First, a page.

Motor Starters and Contactors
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An has two basic parts:
- A heater element that is connected in with the power line to the motor. All current drawn by the motor must pass through the heater element.
- A set of that are connected in series with either the lines feeding the motor (manual starters) or the coil of the magnetic contactor (magnetic starters). The types of relays most commonly seen are the bimetallic strip and the melting-solder pot assembly.
The bimetallic strip consists of two dissimilar metals with different heating coefficients. As they heat, they expand at different rates, which causes them to bend or deform at a preset temperature. This bending action can open or close a set of .
When used in an overload device, the bimetallic strip is mechanically linked to a set of normally closed electrical contacts. When an overload occurs, the bending action opens the set of normally closed contacts, interrupting the current to the circuit.
Here the normally closed contacts are allowing current to pass through them, while the heat source is beginning to deform the metal.
The heat source has caused the grey-shaded metal (the piece on the bottom) to expand faster than the blue-shaded metal (the piece on the top) and so has opened the set of normally closed contacts, thus interrupting the current flow to the motor.
Melting Solder Pot
The melting solder pot consists of a heater element, a solder-pot assembly, ratchet wheel, and a set of normally closed contacts.
A spring is held under tension by the ratchet wheel. If the wheel is allowed to spin, then the spring will push upwards and open the set of normally closed contacts. The wheel is held in place by the solder inside the solder-pot assembly. Different levels of tin and zinc in the solder change the melting temperature, allowing for use at many different current ratings and ambient temperature settings.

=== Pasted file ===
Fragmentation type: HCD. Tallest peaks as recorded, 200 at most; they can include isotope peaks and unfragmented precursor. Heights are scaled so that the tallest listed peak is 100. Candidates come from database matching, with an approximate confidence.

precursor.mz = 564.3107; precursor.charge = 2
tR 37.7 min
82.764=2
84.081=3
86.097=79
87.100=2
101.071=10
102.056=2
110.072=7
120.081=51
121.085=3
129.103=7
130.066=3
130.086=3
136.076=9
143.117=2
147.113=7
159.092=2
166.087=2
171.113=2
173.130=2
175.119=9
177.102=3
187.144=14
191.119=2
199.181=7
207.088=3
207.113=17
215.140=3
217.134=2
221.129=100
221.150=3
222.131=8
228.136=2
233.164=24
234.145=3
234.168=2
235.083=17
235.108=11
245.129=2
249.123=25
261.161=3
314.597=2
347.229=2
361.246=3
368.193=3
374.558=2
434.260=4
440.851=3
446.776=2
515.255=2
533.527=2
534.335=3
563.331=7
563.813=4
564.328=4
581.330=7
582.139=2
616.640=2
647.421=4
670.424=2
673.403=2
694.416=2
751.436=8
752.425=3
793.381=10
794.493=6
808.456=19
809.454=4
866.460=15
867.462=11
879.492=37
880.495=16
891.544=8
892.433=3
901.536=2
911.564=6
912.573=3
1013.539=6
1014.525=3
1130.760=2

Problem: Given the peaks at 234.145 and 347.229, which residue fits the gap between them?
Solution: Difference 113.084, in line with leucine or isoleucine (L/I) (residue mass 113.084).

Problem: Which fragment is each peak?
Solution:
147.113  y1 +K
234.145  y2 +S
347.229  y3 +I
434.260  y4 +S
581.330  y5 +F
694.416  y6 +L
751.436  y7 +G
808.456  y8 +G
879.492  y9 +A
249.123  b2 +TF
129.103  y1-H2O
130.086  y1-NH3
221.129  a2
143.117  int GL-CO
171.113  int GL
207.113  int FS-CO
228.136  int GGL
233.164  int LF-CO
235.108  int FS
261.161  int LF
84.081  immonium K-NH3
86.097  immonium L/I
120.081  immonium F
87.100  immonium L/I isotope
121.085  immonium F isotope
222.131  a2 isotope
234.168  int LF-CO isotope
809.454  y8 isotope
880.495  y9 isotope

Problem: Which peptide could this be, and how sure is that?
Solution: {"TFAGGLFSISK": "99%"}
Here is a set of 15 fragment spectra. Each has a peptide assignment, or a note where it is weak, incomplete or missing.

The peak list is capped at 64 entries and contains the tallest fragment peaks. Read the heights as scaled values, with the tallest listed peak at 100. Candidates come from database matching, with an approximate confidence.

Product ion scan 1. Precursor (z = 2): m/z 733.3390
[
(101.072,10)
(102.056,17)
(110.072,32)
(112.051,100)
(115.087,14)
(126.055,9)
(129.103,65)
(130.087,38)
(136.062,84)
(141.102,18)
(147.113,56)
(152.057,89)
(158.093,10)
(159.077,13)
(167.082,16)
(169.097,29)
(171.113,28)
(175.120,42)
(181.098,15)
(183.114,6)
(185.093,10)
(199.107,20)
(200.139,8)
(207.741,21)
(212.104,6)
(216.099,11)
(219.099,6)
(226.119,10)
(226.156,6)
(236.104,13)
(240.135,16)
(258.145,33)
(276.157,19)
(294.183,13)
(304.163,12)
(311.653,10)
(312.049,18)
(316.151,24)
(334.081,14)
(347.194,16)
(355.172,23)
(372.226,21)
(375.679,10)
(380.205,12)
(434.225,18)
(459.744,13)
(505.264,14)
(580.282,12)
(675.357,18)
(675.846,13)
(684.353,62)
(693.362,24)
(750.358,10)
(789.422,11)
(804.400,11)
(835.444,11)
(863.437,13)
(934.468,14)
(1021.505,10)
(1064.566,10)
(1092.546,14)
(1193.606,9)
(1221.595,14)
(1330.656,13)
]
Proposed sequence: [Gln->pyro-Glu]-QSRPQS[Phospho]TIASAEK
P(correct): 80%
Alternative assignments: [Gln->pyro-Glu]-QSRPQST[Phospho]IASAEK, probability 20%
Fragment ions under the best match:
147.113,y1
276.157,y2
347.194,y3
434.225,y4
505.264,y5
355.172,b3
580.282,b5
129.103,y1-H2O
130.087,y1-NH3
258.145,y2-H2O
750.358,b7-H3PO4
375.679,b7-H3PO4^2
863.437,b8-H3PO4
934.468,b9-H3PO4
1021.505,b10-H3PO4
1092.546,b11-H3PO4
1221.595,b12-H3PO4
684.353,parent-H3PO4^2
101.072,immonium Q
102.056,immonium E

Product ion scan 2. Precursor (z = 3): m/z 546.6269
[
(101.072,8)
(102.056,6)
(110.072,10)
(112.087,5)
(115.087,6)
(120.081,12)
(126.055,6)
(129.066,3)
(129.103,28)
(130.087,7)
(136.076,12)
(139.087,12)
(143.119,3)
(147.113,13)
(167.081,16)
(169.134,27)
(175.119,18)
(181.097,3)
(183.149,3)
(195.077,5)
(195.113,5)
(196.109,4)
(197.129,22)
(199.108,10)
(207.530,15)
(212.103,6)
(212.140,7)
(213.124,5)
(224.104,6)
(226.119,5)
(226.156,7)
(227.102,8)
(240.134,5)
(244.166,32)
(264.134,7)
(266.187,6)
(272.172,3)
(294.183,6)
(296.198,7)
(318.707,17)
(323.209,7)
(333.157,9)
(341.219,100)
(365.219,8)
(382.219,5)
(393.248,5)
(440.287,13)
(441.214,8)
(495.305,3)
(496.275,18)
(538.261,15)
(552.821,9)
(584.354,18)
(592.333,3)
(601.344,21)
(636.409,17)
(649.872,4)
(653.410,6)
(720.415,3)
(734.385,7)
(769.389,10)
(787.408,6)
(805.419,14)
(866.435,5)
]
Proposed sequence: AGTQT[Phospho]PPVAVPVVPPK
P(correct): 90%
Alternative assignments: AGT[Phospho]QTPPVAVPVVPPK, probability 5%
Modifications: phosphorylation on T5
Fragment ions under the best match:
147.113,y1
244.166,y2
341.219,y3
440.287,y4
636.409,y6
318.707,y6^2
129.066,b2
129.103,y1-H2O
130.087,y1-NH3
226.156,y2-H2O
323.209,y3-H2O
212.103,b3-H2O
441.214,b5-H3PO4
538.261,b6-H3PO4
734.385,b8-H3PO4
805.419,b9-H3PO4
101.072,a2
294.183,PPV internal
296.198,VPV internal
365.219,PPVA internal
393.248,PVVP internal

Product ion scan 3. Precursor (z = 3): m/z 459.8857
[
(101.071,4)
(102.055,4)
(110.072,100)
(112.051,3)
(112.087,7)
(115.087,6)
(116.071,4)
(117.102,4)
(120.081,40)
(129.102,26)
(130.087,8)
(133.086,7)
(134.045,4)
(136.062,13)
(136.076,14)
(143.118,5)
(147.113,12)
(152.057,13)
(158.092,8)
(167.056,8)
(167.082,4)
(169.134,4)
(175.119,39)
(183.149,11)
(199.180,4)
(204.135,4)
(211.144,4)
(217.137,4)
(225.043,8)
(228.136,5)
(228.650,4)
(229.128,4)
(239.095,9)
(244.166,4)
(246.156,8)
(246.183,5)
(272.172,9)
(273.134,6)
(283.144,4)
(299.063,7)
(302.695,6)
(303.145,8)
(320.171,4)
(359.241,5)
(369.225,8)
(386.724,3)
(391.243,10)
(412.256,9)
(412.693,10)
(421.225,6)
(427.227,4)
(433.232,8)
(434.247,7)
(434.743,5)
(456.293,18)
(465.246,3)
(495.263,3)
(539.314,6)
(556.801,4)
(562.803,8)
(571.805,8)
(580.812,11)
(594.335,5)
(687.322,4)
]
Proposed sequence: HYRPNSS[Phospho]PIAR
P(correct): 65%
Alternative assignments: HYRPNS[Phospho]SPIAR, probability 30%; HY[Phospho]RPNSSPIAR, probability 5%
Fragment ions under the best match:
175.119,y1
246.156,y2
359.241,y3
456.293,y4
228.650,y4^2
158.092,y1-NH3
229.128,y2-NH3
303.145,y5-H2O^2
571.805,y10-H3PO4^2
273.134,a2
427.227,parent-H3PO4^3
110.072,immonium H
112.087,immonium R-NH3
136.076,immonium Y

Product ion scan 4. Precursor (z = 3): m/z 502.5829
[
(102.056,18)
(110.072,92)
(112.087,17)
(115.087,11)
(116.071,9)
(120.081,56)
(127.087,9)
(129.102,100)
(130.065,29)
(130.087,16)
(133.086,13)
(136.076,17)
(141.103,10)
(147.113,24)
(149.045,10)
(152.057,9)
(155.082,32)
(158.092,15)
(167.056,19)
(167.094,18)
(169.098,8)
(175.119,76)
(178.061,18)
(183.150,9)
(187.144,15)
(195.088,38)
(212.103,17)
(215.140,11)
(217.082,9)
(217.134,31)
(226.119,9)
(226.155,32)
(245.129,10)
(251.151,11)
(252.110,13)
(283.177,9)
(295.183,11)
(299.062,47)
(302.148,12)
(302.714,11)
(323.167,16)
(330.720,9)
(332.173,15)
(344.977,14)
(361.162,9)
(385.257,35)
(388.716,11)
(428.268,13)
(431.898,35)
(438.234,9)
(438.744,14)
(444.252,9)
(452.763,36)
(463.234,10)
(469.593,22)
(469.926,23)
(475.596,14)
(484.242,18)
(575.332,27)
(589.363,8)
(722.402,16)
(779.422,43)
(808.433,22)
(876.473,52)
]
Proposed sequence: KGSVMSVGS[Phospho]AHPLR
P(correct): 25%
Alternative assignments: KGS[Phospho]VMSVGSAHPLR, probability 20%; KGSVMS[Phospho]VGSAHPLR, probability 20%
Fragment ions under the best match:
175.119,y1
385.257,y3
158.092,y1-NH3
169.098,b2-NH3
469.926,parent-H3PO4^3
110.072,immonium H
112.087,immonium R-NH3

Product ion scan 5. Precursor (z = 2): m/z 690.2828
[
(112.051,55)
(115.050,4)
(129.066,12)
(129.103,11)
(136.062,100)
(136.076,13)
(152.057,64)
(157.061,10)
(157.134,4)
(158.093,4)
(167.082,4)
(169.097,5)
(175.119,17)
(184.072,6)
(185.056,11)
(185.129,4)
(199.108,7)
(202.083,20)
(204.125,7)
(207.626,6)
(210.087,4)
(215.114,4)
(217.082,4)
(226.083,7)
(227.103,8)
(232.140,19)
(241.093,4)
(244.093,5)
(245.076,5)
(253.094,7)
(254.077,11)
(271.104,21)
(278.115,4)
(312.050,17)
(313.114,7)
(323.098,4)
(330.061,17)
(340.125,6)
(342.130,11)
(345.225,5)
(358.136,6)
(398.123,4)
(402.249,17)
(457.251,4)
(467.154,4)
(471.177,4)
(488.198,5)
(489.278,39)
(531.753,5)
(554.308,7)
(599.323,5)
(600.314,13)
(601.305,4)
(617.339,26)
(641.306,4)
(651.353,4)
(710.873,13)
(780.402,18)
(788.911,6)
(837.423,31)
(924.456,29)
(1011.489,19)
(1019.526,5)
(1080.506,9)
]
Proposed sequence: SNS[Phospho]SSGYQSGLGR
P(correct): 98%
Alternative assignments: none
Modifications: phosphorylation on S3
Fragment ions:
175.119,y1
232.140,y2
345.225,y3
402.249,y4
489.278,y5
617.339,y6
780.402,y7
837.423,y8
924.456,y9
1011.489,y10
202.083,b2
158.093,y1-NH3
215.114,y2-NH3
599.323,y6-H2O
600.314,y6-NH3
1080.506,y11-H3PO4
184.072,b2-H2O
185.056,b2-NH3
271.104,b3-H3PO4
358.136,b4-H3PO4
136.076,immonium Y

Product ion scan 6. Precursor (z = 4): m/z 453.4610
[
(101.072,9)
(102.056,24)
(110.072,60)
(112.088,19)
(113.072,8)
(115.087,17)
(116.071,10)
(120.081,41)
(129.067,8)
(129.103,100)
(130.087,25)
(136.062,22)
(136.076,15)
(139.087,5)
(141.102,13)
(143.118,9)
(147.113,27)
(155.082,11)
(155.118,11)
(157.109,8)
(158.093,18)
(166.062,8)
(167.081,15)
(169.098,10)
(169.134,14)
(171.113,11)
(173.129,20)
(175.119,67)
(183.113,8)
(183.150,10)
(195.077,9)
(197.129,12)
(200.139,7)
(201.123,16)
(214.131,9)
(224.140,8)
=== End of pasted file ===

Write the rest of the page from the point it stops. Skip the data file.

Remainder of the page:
If an overload current is sensed by the heater elements for too long a time, then the alloy becomes a liquid, allowing the spring to push open the normally closed contacts. This causes the line contacts to trip open and interrupt current flow to the motor.
Both the bimetallic strip and melting solder-pot rely on thermal energy to trip their elements. As such, a cool-down period is required before the contacts can be reset. Once the relay cools, the bimetallic strip will return to its normal position, or the melted solder will solidify and the ratchet wheel can be reset to close the line contacts again.
Other Types of Overload Relay
Some modern motor control systems incorporate real-time current transformer monitoring applications that use integrated computer to protect against motor overloads. These systems can be interconnected with networked PLC’s and other safety equipment.
A heater element paired with normally-closed contacts that open once the heater gets too hot. Two types of relays are the bimetallic strip and the melting solder pot.
In electrical terms, refers to a connection where current has only one path to flow.
Loads connected in series will have the the same value of current flowing through them, and share the total voltage between them. Switches and overcurrent equipment is connected in series with equipment to control and protect it.
A contact that under normal conditions has continuity through it. When the contact changes its state it interrupts the flow of current by opening its contacts. Can be associated with pushbuttons, pilot devices or magnetic contactors.
The conducting part of a switch that makes or breaks a circuit.
In contrast to the Power Circuit, the Control Circuit consists of inputs, in the form of switches, pushbuttons or pilot devices, which when activated, can either directly, or through a magnetic motor starter, energize a load. The Control Circuit often operates at a lower voltage than the Power Circuit for safety and ease of installation.